Queen Mary’s Hospital to tell me the scan had shown there was a benign tumour in my brain which needed to be removed. This made for an interesting flight to China (especially since my headphones didn’t work, meaning I couldn’t watch any films, and nor did my overhead reading lamp, which meant I couldn’t read – so twelve hours was a long time to contemplate the news that I had a tumour in my head)! Even if it was benign!
Since returning from China I have had numerous outpatient appointments at Kings College Hospital, and have been told that surgery could take place in late December. I am very blessed to live so near Kings College, which is one of the best centres in the world for neurosurgery – but the prospect of having my brain rummaged about in – even by people who are very good at this sort of rummaging – is still disconcerting!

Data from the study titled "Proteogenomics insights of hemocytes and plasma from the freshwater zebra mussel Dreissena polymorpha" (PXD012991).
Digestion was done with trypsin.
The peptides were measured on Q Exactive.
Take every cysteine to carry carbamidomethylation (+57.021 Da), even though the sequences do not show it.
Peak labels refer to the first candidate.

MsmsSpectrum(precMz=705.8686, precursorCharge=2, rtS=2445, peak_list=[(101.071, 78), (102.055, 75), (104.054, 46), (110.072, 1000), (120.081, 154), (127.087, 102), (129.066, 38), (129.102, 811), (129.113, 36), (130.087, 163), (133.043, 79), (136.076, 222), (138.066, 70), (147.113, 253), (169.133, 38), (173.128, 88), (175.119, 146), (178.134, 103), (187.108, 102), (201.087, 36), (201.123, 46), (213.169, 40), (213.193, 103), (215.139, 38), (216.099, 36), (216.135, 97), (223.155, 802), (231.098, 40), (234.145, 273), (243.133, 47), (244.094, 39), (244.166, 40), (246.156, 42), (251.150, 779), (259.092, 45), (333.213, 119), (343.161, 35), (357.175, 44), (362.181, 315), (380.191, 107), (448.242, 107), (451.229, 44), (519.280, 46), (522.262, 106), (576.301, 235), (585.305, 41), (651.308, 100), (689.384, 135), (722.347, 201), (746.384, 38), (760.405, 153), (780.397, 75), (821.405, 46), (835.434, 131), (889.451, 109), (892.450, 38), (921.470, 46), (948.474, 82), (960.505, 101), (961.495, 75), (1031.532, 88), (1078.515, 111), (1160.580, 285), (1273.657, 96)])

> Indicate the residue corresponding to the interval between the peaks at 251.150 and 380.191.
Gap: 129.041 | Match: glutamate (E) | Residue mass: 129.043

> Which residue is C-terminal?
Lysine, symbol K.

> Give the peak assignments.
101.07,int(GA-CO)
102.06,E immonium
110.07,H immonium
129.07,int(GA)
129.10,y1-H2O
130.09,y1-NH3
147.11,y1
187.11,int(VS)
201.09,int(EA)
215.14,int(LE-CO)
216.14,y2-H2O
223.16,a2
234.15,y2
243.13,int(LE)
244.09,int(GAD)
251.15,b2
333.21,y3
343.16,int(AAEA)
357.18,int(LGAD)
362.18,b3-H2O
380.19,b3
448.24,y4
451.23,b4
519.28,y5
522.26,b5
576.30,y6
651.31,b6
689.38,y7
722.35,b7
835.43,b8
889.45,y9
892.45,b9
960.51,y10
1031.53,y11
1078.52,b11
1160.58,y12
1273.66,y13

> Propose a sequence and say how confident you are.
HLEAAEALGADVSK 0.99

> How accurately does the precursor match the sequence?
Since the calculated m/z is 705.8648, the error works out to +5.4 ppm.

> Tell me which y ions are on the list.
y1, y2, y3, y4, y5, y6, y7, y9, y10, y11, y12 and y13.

Which brings me round to the connection with Jesus’ mother, Mary. I must make it clear that the disruption to Mary’s life was far greater than my own current medical situation – she faced the stigma of pregnancy outside of marriage with the consequent possibility of rejection by Joseph –